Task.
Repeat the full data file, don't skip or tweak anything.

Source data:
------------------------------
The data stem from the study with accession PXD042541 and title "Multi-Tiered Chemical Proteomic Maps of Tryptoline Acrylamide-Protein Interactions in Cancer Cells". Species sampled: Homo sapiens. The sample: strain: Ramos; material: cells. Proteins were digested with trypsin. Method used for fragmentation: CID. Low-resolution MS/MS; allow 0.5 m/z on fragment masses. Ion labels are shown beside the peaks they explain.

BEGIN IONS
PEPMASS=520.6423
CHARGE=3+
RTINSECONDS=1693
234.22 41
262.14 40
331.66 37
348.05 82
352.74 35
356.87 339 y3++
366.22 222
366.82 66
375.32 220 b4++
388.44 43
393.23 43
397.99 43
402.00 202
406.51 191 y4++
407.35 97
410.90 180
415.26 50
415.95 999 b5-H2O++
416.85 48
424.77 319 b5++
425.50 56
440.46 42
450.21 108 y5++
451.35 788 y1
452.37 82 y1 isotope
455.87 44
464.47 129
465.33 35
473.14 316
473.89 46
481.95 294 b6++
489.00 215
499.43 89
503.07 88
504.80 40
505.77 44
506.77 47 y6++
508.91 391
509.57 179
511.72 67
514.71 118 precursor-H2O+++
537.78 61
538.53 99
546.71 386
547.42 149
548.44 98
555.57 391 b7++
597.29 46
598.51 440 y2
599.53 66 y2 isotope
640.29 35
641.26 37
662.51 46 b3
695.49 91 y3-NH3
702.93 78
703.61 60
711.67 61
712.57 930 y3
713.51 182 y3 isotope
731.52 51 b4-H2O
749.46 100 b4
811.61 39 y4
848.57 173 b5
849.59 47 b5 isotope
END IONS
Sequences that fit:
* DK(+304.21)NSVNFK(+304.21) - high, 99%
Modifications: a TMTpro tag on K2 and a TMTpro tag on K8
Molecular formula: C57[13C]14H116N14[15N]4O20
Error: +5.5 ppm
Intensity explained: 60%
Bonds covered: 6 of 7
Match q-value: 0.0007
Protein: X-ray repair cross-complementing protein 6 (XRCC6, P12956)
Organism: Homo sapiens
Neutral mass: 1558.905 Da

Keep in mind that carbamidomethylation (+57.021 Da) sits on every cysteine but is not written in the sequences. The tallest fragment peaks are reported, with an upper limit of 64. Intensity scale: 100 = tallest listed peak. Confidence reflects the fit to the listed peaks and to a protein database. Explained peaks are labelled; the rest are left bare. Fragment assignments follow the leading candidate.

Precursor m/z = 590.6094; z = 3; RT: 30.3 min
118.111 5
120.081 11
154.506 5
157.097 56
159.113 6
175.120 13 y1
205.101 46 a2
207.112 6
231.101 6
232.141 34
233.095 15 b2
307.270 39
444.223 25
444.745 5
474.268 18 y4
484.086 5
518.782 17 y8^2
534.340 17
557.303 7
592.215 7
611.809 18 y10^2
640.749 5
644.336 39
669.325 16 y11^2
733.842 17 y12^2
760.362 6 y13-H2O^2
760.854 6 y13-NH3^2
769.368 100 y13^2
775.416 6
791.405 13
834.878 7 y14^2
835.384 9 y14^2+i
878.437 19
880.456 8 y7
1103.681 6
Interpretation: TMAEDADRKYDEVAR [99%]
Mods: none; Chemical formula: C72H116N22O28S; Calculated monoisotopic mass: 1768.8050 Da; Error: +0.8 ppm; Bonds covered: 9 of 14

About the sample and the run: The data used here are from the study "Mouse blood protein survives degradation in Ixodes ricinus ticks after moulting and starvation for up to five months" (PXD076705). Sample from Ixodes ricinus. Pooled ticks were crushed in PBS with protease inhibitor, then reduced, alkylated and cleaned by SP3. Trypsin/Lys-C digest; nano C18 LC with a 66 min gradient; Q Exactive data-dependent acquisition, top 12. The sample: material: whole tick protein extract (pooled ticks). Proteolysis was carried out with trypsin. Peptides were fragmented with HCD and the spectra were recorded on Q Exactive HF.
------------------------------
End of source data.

The data stem from the study with accession PXD042541 and title "Multi-Tiered Chemical Proteomic Maps of Tryptoline Acrylamide-Protein Interactions in Cancer Cells". Species sampled: Homo sapiens. The sample: strain: Ramos; material: cells. Proteins were digested with trypsin. Method used for fragmentation: CID. Low-resolution MS/MS; allow 0.5 m/z on fragment masses. Ion labels are shown beside the peaks they explain.

BEGIN IONS
PEPMASS=520.6423
CHARGE=3+
RTINSECONDS=1693
234.22 41
262.14 40
331.66 37
348.05 82
352.74 35
356.87 339 y3++
366.22 222
366.82 66
375.32 220 b4++
388.44 43
393.23 43
397.99 43
402.00 202
406.51 191 y4++
407.35 97
410.90 180
415.26 50
415.95 999 b5-H2O++
416.85 48
424.77 319 b5++
425.50 56
440.46 42
450.21 108 y5++
451.35 788 y1
452.37 82 y1 isotope
455.87 44
464.47 129
465.33 35
473.14 316
473.89 46
481.95 294 b6++
489.00 215
499.43 89
503.07 88
504.80 40
505.77 44
506.77 47 y6++
508.91 391
509.57 179
511.72 67
514.71 118 precursor-H2O+++
537.78 61
538.53 99
546.71 386
547.42 149
548.44 98
555.57 391 b7++
597.29 46
598.51 440 y2
599.53 66 y2 isotope
640.29 35
641.26 37
662.51 46 b3
695.49 91 y3-NH3
702.93 78
703.61 60
711.67 61
712.57 930 y3
713.51 182 y3 isotope
731.52 51 b4-H2O
749.46 100 b4
811.61 39 y4
848.57 173 b5
849.59 47 b5 isotope
END IONS
Sequences that fit:
* DK(+304.21)NSVNFK(+304.21) - high, 99%
Modifications: a TMTpro tag on K2 and a TMTpro tag on K8
Molecular formula: C57[13C]14H116N14[15N]4O20
Error: +5.5 ppm
Intensity explained: 60%
Bonds covered: 6 of 7
Match q-value: 0.0007
Protein: X-ray repair cross-complementing protein 6 (XRCC6, P12956)
Organism: Homo sapiens
Neutral mass: 1558.905 Da

Keep in mind that carbamidomethylation (+57.021 Da) sits on every cysteine but is not written in the sequences. The tallest fragment peaks are reported, with an upper limit of 64. Intensity scale: 100 = tallest listed peak. Confidence reflects the fit to the listed peaks and to a protein database. Explained peaks are labelled; the rest are left bare. Fragment assignments follow the leading candidate.

Precursor m/z = 590.6094; z = 3; RT: 30.3 min
118.111 5
120.081 11
154.506 5
157.097 56
159.113 6
175.120 13 y1
205.101 46 a2
207.112 6
231.101 6
232.141 34
233.095 15 b2
307.270 39
444.223 25
444.745 5
474.268 18 y4
484.086 5
518.782 17 y8^2
534.340 17
557.303 7
592.215 7
611.809 18 y10^2
640.749 5
644.336 39
669.325 16 y11^2
733.842 17 y12^2
760.362 6 y13-H2O^2
760.854 6 y13-NH3^2
769.368 100 y13^2
775.416 6
791.405 13
834.878 7 y14^2
835.384 9 y14^2+i
878.437 19
880.456 8 y7
1103.681 6
Interpretation: TMAEDADRKYDEVAR [99%]
Mods: none; Chemical formula: C72H116N22O28S; Calculated monoisotopic mass: 1768.8050 Da; Error: +0.8 ppm; Bonds covered: 9 of 14

About the sample and the run: The data used here are from the study "Mouse blood protein survives degradation in Ixodes ricinus ticks after moulting and starvation for up to five months" (PXD076705). Sample from Ixodes ricinus. Pooled ticks were crushed in PBS with protease inhibitor, then reduced, alkylated and cleaned by SP3. Trypsin/Lys-C digest; nano C18 LC with a 66 min gradient; Q Exactive data-dependent acquisition, top 12. The sample: material: whole tick protein extract (pooled ticks). Proteolysis was carried out with trypsin. Peptides were fragmented with HCD and the spectra were recorded on Q Exactive HF.